with a fairly stiff paint brush or you can rub it on with a rag. 

Give it time to soak into the paint finish...at least several  
hours. Then buff the wax with a clean dry white cloth. 

I was lazy and did not want to sand the frames. 
Sanding lightly would have exposed the layers of paint better
and made the surface smooth by eliminating plaster flecks. 

Secure the chalkboards into the frames and 
write away with your chalk. 

Since this is Easter week I chose Bible verses
 for the framed chalkboards.  

They are centered on larger frames
that also have chalk-type paint finishes right now. 

The larger frames started out black but have been gold-leafed, driftwood grey,
silver and now the distressed chalky finish.  They are subject to change. 

The large frames held pictures originally but for 
Christmas of 2012 I added the chicken wire to 
display holiday cards.  Since then I have enjoyed
changing out what is displayed on the wire seasonally.

They disappear into a cocoon and seem to be dead but
then they emerge more beautiful and powerful than before.

Perhaps the most recognized symbol for Easter is the lamb.
In the Bible Jesus is called "The Lamb of God". He is 
known as "The Good Shepherd" and we are his sheep. 
The Shepherd lays down His life for the sheep. 
Also lambs are born in the Spring around Easter time. 

I'm planning on my "new" chalkboards to move around to
different spaces and places in the house and be an easy 
way to put seasonal words to live by in clear view. 

I hope that you have a blessed Easter week!

I'm sharing this post at
Sunday Soiree' Link Party @ Classy Clutter
Sunday Showcase @ Under The Table and Dreaming
Metamorphosis Monday @ Between Naps On The Porch
Mod Mix Monday @ Mod Vintage Life
Inspire Me Tuesday @ A Stroll Thru Life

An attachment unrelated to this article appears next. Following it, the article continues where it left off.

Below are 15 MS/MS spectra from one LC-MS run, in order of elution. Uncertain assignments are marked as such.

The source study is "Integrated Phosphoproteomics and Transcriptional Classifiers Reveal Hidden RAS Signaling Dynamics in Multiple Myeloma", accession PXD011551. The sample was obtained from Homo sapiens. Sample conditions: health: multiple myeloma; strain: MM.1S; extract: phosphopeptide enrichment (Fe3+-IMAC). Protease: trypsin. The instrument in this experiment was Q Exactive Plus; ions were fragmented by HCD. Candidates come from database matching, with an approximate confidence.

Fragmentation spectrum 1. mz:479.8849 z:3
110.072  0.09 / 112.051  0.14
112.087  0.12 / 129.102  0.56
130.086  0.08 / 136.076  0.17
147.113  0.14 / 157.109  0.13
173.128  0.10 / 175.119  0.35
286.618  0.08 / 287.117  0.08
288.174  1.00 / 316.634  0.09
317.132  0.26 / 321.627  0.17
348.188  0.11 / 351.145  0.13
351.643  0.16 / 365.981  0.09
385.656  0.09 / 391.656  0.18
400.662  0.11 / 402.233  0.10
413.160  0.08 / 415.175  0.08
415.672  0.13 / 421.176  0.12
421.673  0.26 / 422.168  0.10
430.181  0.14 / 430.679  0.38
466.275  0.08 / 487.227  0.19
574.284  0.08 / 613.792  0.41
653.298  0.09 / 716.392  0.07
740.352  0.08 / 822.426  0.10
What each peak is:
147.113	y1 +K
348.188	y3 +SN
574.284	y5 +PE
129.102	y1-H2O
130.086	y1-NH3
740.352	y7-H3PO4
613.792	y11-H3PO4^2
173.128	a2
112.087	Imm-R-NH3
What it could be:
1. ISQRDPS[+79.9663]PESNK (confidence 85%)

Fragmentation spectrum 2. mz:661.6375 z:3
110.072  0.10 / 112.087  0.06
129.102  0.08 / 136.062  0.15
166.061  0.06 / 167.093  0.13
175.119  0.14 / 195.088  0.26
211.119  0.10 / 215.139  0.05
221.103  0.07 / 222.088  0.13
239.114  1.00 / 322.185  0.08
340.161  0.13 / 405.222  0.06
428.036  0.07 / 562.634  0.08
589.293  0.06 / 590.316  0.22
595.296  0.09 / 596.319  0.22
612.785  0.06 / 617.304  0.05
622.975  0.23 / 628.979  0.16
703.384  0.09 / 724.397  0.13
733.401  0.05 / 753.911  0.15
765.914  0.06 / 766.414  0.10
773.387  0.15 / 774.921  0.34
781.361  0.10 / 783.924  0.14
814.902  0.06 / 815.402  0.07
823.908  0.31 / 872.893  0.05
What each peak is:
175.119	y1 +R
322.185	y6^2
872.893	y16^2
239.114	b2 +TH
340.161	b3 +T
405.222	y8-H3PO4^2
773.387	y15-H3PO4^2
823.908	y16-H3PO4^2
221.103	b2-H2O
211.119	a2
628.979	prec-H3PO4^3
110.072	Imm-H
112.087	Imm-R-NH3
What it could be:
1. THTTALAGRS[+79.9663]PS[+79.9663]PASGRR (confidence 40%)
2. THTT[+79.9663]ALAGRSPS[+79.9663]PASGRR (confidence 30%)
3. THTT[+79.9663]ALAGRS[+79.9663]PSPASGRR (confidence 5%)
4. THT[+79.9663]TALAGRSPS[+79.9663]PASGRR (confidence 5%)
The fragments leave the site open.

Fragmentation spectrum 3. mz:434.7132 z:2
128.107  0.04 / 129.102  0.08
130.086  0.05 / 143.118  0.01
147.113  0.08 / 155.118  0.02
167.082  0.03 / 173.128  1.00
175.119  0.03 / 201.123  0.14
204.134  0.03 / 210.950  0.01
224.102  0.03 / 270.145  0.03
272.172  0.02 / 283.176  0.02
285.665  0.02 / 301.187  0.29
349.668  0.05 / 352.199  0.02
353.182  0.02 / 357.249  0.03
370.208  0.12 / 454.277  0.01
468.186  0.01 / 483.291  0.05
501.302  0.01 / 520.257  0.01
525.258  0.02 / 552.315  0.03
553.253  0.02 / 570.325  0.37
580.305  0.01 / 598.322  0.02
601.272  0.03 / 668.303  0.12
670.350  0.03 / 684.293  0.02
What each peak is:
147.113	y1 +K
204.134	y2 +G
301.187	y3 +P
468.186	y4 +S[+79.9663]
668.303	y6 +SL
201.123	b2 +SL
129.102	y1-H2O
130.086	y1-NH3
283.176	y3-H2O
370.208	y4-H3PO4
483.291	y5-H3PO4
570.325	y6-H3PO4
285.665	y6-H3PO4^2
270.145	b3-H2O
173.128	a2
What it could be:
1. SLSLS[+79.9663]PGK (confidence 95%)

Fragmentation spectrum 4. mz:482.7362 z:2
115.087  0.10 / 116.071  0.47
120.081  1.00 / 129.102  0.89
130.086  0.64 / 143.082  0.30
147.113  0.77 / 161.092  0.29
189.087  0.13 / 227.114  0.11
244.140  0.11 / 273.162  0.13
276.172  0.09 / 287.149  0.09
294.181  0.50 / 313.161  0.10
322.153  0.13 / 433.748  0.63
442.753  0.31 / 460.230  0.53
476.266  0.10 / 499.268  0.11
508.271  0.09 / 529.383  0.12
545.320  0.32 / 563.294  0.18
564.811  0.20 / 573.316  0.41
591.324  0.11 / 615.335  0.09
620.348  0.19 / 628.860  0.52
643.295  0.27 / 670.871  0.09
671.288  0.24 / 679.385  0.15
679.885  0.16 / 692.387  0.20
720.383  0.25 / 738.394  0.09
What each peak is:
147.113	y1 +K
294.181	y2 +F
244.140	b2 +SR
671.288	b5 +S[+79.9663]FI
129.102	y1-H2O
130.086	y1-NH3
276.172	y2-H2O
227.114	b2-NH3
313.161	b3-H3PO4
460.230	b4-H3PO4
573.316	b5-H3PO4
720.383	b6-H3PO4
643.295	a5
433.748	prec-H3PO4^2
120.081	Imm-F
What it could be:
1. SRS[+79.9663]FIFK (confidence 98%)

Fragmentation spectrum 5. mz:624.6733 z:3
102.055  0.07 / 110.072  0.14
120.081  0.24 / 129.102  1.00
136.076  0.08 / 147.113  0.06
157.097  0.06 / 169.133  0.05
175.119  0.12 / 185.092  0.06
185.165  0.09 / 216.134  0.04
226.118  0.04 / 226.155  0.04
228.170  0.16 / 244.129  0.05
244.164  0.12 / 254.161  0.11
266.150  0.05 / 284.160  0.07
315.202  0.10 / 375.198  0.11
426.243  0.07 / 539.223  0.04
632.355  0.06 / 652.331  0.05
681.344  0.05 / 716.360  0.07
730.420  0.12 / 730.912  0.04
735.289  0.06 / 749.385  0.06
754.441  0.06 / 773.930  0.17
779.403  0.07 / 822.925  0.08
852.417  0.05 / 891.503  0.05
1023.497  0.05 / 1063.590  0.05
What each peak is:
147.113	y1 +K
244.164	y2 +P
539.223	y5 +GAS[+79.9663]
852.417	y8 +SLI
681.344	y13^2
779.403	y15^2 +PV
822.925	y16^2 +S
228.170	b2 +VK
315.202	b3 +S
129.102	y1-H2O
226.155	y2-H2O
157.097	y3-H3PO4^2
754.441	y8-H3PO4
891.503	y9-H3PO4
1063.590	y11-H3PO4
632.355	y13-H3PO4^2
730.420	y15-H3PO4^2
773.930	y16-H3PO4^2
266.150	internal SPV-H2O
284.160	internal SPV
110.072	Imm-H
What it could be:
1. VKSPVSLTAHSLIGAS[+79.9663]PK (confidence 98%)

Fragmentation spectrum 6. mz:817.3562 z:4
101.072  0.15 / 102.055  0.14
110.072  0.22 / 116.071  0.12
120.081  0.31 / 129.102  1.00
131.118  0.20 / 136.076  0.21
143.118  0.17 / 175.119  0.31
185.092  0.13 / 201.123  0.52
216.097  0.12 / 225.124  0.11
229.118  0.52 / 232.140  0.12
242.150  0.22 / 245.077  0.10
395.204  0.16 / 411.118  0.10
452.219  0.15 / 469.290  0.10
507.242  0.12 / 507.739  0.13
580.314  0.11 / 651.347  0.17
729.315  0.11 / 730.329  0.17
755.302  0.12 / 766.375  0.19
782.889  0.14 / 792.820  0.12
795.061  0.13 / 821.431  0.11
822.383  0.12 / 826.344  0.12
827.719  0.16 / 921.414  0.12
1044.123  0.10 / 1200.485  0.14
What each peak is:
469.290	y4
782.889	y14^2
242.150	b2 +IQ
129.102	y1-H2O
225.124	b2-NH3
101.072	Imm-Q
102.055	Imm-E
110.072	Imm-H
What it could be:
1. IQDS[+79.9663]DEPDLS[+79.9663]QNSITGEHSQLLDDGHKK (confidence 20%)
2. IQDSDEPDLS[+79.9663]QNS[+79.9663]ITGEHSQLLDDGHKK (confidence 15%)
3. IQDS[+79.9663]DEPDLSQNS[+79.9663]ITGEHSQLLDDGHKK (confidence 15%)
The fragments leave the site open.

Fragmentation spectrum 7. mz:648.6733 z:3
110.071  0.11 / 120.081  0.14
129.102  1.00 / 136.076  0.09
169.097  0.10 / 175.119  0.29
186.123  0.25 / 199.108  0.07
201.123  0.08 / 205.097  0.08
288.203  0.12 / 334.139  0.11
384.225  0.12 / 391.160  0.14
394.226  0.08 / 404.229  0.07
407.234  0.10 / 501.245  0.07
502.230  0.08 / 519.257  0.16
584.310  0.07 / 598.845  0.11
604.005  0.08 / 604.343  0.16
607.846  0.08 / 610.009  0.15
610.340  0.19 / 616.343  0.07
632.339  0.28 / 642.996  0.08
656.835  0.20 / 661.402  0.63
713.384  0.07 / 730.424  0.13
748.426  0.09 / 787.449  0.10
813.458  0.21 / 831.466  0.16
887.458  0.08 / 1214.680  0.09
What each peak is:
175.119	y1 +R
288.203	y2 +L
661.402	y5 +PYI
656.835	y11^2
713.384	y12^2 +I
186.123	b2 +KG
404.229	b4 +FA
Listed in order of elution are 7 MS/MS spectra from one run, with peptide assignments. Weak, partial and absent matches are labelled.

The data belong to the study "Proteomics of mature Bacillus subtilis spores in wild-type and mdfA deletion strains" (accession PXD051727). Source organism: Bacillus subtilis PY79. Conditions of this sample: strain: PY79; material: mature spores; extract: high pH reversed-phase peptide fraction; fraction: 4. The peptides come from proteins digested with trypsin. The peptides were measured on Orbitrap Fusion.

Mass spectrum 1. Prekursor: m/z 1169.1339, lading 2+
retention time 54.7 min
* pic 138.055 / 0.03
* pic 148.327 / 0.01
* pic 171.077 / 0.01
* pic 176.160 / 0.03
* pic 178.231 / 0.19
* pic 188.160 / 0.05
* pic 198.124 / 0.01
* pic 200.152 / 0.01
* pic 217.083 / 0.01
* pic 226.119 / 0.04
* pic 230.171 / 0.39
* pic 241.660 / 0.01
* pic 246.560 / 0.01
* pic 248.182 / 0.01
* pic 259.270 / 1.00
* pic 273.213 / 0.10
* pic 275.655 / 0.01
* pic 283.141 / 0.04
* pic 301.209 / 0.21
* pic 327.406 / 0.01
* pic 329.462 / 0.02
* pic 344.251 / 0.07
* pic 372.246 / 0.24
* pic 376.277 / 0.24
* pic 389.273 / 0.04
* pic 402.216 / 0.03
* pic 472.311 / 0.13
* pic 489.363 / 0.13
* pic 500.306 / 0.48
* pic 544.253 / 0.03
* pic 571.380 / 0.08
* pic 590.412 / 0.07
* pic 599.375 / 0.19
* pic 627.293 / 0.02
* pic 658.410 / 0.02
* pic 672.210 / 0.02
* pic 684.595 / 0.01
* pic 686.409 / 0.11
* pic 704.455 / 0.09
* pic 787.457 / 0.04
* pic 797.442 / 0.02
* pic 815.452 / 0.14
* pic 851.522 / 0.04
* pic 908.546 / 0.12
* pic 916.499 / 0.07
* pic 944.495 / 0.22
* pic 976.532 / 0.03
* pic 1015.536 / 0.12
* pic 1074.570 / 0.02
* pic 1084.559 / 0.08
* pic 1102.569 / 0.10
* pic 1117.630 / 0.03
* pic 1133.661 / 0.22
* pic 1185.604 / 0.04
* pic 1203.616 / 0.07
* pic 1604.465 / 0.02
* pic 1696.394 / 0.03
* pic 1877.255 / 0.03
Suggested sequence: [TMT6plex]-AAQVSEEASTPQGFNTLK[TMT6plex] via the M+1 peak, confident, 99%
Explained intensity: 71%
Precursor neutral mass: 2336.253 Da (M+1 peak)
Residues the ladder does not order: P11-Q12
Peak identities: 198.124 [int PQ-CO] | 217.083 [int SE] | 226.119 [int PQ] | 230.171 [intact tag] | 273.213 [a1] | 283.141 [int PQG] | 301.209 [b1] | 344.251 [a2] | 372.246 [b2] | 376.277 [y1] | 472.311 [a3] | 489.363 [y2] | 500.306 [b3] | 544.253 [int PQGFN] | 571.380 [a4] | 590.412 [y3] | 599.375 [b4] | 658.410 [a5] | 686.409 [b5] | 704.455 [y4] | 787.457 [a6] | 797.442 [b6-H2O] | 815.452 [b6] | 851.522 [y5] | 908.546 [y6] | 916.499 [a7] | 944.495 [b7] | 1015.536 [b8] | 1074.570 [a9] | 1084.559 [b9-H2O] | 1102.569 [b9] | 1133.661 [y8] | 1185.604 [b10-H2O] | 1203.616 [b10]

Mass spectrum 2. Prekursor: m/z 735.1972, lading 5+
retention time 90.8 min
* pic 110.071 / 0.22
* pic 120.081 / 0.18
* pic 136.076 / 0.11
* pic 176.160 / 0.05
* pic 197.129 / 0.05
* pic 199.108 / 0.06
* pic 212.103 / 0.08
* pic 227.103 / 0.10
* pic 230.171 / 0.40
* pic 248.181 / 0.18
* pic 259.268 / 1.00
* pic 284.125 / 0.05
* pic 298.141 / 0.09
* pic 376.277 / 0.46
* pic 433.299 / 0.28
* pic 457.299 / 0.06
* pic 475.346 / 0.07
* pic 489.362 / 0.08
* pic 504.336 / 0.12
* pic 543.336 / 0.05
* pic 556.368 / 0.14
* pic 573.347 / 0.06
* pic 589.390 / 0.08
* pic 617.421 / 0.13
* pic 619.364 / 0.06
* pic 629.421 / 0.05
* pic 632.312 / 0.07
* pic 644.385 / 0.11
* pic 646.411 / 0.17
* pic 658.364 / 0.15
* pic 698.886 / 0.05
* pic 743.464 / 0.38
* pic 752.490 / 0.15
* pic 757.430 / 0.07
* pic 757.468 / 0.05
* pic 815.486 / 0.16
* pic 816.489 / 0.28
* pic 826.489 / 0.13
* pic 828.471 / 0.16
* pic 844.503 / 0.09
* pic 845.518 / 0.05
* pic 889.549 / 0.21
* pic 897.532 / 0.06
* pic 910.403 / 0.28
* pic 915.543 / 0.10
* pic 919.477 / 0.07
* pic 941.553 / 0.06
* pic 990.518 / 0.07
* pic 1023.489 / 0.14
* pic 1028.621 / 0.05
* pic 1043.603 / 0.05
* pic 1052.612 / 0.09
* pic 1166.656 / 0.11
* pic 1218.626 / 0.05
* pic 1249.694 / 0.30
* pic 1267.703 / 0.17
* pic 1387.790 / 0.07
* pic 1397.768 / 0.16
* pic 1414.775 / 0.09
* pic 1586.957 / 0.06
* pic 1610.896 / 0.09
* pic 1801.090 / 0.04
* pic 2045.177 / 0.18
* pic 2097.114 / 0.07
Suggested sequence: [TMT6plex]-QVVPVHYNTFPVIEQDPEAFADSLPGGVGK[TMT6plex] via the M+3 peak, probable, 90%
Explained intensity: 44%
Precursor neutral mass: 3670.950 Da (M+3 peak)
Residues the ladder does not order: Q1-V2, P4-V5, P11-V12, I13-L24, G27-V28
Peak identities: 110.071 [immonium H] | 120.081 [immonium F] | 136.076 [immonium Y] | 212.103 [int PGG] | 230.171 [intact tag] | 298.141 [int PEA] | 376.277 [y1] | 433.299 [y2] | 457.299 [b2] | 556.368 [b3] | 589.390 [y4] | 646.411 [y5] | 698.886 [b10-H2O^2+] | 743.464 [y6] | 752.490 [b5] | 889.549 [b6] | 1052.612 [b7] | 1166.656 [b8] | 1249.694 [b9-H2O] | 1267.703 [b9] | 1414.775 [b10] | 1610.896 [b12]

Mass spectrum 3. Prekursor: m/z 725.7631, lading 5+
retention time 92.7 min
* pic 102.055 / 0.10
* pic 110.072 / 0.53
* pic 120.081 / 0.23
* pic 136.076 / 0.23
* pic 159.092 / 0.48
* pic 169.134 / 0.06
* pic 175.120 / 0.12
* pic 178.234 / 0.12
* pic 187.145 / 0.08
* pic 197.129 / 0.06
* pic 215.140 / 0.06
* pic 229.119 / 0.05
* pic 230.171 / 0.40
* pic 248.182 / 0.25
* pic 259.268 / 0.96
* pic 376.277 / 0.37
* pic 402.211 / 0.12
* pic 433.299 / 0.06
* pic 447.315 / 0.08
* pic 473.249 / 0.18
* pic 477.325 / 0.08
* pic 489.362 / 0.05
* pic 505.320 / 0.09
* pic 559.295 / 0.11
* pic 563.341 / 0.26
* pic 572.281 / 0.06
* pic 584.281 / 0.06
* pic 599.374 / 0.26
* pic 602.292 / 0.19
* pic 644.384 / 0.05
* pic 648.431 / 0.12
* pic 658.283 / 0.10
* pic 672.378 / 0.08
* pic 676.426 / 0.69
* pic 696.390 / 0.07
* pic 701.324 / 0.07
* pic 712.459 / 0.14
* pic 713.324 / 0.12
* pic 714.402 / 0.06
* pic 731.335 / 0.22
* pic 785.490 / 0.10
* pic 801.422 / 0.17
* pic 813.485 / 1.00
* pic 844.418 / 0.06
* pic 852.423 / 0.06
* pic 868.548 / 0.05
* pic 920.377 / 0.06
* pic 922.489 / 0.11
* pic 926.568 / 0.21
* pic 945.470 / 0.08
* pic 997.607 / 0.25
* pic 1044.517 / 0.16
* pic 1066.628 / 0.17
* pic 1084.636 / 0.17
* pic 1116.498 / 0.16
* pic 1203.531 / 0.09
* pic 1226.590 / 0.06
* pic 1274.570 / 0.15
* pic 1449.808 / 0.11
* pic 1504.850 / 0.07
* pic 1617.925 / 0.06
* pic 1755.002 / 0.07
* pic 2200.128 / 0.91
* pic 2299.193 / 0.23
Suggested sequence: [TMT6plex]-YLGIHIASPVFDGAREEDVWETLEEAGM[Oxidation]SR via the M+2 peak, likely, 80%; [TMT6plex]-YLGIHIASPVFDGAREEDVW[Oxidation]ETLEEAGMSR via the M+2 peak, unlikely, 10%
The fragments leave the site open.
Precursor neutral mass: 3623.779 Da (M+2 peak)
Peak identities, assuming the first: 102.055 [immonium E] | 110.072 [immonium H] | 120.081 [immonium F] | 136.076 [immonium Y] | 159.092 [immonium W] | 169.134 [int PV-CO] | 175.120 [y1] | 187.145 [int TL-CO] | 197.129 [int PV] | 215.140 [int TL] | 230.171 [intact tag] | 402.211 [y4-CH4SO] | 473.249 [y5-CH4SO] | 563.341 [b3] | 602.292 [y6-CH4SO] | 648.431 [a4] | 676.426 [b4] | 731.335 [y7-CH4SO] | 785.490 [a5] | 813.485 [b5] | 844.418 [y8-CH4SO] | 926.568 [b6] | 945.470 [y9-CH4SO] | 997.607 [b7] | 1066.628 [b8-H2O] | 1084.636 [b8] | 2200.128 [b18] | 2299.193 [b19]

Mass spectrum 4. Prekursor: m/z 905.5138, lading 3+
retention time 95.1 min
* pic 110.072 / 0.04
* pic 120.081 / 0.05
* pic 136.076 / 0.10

Nifty Thrifty Tuesday @ Coastal Charm


  1. Gayle, What a wonderful post. I have not attempted to make my own chalk paint yet but I know that several people use it very successfully.

    Love your chalk boards and frames. They all look great.

    So, I guess you have a new grandbaby coming in the next few days or so? How very exciting!!! You will be just over-the-moon, I know! xo Diana

  2. I am in love with chalkboards and find myself making them out of everything... I make my own plaster of paris chalkpaint and use it on many things also.... love it... thank you for sharing this post and all your tips... I learned a couple of new things.. thank you..Cathy

  3. You are so clever. I have never made my own chalk paint but it sure looks simple enough. Your chalk boards and vignettes are fantastic!

  4. Hi I am visiting from the Nifty Thrifty Tuesday party and I love your chalkboard pieces. Especially those gorgeous chicken wire butterfly frames - gorgeous! You have been added to my Must Follow List. Happy Easter!
    Marie @ The Interior Frugalista

  5. Thank you, Miss Kitty! I was wondering why chalk wouldn't show up on the chalkboard I purchased from Hobby Lobby. Then, I read your advice about "seasoning" the board. It works now!